I wanted to use all these lovely flowers that dot the grass. When you get down on your hands and knees and start picking them, you remember how special they are.
And why you were enthralled with them as a child. Bright yellow and fuzzy. A special and important name. They were everywhere, and your mother would let you pick them. All of them, if you wanted. There were games to play with them. There were wishes to be made with them.
It really didn't take that long to pick a lot of them. And, of course, I didn't need a scissor.
Dandy Lion. I know that's not where the name comes from, but isn't it perfect? It comes from dentes de lion, french for lion's teeth.
Here's the hard part. Taking the petals from the flower. Make sure no green gets in! Which I didn't. There were a few in there. It's hard, meticulous work. And I didn't mind a little bitterness. Isn't that what dandelions are all about? Bittersweet.
Initially, I had intended to make a jelly. But after a long day, my mind was wandering, and as the temperature of the mixture grew higher and hotter, I wondered to myself, why isn't this jelling? I used an apple jelly base and knew it should work. I was staring at the bubbling pot wondering, wondering. Then it hit me like a smack on the forehead: you forgot the lemon juice! That's like a baker forgetting the salt. A little detail that is so important but easy to overlook.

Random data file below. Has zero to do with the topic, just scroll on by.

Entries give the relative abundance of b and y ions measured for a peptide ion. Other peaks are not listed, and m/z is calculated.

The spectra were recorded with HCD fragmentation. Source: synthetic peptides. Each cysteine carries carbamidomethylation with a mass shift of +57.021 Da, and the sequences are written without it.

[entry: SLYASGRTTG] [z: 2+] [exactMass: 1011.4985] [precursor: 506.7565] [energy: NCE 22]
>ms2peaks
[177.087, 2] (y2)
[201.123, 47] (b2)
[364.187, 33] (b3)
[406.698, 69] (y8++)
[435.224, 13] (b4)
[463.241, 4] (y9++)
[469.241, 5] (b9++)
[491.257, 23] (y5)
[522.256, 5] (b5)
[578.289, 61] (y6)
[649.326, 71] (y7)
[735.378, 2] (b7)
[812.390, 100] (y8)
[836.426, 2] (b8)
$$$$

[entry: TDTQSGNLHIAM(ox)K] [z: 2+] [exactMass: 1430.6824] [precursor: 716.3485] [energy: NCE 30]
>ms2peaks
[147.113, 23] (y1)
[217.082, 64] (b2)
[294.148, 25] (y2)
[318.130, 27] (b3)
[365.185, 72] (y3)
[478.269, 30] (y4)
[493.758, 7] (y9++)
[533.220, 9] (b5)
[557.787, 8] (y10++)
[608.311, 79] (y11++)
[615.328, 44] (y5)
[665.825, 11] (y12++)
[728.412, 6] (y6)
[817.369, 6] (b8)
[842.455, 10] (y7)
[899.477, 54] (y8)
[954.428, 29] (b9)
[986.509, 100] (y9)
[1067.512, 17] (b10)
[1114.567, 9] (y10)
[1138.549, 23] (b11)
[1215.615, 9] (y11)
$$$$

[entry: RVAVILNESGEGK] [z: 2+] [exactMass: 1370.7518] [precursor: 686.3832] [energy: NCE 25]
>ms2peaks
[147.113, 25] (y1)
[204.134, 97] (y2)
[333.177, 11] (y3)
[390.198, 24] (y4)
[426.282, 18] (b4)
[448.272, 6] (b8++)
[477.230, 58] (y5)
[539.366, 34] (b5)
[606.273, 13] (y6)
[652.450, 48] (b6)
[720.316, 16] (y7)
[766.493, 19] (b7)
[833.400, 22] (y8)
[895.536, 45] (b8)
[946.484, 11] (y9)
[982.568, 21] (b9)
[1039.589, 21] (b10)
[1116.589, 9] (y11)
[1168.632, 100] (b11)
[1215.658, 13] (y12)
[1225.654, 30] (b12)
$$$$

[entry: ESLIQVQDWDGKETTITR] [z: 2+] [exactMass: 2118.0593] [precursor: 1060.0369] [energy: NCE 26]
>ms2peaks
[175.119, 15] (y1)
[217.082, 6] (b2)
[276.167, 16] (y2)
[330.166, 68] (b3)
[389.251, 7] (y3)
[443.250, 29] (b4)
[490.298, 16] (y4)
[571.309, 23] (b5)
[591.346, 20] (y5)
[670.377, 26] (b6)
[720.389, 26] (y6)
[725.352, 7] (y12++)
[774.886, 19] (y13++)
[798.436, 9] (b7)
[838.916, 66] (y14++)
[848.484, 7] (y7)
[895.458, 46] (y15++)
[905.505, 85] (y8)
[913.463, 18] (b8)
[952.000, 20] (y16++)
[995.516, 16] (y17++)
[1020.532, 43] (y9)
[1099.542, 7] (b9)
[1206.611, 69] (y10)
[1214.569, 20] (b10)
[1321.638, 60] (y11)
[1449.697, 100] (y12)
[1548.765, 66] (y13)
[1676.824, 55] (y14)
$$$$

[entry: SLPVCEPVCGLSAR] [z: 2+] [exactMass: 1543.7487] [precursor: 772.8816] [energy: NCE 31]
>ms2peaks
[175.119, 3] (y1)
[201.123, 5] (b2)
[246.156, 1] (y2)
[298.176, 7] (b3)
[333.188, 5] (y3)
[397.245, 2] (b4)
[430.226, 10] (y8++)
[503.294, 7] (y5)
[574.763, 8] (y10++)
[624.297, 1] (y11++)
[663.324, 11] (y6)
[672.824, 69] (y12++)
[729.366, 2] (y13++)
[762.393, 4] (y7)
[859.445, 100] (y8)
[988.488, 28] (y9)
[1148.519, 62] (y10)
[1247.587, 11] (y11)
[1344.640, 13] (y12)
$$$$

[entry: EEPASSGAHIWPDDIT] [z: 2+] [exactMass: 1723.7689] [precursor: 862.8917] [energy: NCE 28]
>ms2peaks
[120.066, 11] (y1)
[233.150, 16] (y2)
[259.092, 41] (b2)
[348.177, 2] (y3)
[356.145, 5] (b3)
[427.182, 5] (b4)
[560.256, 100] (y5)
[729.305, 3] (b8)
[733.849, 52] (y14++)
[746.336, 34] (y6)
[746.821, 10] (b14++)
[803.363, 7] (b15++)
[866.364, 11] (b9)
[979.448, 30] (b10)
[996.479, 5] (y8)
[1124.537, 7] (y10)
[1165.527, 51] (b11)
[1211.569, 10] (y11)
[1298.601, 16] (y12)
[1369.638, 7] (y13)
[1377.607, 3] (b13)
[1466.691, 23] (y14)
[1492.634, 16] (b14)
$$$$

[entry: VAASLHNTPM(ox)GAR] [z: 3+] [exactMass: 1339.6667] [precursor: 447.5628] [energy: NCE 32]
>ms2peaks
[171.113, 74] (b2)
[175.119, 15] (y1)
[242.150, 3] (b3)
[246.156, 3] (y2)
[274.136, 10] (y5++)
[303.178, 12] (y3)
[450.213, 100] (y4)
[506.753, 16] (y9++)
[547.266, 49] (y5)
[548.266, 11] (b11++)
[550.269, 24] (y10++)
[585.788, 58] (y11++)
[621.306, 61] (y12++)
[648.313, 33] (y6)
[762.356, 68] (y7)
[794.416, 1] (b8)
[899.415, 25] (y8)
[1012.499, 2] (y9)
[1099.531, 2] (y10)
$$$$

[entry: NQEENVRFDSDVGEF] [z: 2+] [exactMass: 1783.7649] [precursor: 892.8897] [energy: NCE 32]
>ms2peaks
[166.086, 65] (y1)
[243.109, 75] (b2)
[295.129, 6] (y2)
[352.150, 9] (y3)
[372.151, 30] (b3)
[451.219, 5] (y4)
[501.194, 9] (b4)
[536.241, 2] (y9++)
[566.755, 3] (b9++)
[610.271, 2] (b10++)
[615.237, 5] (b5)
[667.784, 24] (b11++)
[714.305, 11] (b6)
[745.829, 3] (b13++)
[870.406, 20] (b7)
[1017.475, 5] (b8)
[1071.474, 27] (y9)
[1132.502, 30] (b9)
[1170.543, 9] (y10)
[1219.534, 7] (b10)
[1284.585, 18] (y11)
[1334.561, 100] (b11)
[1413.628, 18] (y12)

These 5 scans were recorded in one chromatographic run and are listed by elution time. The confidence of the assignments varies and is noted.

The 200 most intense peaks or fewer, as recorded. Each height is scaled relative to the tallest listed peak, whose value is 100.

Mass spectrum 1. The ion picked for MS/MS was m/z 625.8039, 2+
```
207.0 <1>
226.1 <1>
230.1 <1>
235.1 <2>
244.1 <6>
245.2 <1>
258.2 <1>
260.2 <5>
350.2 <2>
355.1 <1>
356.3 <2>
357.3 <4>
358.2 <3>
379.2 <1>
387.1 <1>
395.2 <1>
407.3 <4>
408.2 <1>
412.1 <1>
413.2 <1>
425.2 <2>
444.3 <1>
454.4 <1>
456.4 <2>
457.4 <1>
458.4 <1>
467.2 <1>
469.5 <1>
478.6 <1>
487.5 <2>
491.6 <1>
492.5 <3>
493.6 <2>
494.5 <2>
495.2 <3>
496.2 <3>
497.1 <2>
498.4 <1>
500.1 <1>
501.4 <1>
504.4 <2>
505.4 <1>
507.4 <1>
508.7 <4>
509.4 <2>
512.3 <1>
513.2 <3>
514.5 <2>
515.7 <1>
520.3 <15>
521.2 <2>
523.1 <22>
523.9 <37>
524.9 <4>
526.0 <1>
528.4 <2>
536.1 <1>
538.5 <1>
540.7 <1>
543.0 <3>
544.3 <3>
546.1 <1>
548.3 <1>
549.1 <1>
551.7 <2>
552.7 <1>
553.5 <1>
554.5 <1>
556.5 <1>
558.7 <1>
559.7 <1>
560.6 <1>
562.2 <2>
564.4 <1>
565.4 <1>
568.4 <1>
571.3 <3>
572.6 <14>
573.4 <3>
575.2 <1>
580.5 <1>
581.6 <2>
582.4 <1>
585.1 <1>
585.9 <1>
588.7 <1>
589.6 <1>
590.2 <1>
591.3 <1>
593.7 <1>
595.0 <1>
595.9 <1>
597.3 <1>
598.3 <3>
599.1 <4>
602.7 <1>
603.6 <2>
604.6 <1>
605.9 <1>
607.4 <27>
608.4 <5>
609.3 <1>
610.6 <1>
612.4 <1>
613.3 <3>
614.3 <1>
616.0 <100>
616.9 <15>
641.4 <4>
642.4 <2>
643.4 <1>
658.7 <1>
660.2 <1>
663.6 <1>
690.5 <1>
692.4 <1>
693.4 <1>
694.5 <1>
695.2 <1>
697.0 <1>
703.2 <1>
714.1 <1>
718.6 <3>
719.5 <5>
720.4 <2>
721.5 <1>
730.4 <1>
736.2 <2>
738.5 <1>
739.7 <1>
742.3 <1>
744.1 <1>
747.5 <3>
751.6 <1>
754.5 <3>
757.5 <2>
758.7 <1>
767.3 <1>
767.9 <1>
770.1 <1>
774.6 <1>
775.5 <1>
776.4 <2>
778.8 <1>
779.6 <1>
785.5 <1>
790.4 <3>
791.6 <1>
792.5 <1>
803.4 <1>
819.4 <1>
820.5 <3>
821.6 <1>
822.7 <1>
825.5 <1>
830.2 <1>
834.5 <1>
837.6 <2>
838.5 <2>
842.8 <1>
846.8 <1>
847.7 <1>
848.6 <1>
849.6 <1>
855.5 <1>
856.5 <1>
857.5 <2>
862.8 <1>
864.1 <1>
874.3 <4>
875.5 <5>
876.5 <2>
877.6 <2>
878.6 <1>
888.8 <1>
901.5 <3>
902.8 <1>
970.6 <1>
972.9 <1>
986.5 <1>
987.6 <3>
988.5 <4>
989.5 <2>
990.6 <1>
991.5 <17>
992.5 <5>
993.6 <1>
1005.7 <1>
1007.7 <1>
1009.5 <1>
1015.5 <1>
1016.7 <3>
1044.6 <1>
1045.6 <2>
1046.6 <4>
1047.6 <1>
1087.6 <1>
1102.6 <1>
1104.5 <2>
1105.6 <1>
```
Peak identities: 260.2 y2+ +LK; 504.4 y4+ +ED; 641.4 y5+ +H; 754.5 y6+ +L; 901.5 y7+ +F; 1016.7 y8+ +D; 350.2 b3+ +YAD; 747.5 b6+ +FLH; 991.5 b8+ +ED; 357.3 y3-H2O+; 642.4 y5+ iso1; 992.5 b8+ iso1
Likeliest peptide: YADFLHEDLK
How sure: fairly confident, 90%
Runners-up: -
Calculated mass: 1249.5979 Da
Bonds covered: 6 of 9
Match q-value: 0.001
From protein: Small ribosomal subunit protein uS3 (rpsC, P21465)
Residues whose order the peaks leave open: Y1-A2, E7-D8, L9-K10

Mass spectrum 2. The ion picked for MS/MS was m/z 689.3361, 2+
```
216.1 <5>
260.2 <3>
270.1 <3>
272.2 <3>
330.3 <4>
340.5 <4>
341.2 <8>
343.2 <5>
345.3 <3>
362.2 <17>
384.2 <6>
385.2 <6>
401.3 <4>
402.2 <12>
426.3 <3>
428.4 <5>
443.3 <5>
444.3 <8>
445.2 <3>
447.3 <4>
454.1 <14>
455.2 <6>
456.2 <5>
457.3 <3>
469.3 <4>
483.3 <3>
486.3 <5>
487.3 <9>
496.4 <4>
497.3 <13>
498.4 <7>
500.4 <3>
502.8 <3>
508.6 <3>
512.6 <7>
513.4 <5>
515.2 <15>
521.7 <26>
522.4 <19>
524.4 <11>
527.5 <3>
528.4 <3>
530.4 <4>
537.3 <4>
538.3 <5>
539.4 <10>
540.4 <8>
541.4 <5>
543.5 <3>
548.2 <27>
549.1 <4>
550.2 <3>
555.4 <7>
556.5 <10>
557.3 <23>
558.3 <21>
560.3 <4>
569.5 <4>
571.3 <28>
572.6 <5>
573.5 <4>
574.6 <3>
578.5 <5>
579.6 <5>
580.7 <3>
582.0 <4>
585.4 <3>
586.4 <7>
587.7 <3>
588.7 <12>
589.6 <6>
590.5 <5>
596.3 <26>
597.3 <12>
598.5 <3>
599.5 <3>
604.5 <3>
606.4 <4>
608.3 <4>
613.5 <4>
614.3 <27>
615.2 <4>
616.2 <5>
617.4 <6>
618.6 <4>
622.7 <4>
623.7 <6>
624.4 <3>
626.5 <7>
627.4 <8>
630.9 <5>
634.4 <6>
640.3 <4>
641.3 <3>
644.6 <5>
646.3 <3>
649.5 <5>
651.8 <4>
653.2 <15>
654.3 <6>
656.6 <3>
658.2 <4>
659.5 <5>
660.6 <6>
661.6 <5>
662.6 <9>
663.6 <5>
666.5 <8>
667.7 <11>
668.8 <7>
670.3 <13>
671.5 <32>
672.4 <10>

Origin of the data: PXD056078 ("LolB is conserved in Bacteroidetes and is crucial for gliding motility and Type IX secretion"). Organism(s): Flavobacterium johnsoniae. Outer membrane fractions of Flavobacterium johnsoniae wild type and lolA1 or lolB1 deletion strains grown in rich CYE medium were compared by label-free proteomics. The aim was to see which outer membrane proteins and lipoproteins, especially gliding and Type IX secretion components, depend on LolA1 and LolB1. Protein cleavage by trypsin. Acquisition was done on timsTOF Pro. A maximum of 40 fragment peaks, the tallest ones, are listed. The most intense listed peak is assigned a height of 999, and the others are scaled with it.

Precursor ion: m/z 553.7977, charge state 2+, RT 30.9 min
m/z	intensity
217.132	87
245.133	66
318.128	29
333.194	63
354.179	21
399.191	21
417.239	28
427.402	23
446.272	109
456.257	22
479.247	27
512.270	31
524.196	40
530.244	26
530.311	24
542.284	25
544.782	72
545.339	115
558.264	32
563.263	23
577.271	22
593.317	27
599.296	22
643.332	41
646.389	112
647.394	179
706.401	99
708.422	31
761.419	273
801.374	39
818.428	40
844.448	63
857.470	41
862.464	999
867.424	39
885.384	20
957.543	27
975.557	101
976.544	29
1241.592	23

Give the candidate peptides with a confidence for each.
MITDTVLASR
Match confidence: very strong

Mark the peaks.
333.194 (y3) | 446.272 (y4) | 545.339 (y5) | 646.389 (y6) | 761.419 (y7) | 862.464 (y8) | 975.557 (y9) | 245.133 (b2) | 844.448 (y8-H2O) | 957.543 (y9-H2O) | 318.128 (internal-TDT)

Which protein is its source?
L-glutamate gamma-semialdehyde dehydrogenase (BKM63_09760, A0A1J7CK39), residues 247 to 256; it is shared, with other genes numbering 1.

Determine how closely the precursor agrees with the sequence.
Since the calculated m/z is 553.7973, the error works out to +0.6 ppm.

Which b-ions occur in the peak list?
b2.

So, immediately I poured in a tablespoonful of lemon juice and it bubbled up furiously, and I let it boil (now at 224 degrees) until it threatened to boil over the pot. It wouldn't simmer down even with stirring. I turned it off and let it settle, hoping for the best. What happened was this: the set was thick and viscous, not a syrup, somewhat jellied, but not a firm jelly. Not even what they call a "tender" set. The next day when I tasted it cooled it took a while to let the thick sweet sunniness of it settle on my tongue, and I realized that what I had was dandelion honey. Sweet!
The only problem? How to recreate it? You could add the lemon juice at the end and hope for the best. Or maybe cook it to 218 or 19 degrees, though I often find that you get just a thick syrup. Here is my initial recipe for the jelly. I do think it would've been a great jelly had I followed my own recipe! But I'm pretty happy with dandelion honey.
2 cups apple pectin stock
1 tablespoon lemon juice
1 1/3 cups sugar
1 cup dandelion petals (only the flowery fluff, no green bracts!)
Add sugar, lemon and apple in pot. Heat to dissolve sugar. Add flowers. High heat to boil. Reach jell stage, or 220 degrees. Ladle into hot half-pint jars and process for ten minutes.
N.B. I'd be remiss if I didn't mention Well Preserved's great post on dandelion wine, jelly and coffee. You would be remiss if you didn't stay there and check out all the spring preserving entries they did for Edible Toronto. It's jam-packed with great ideas and stylish graphics. And do peruse a great post on the beauties of dandelion jelly by Yummy Supper.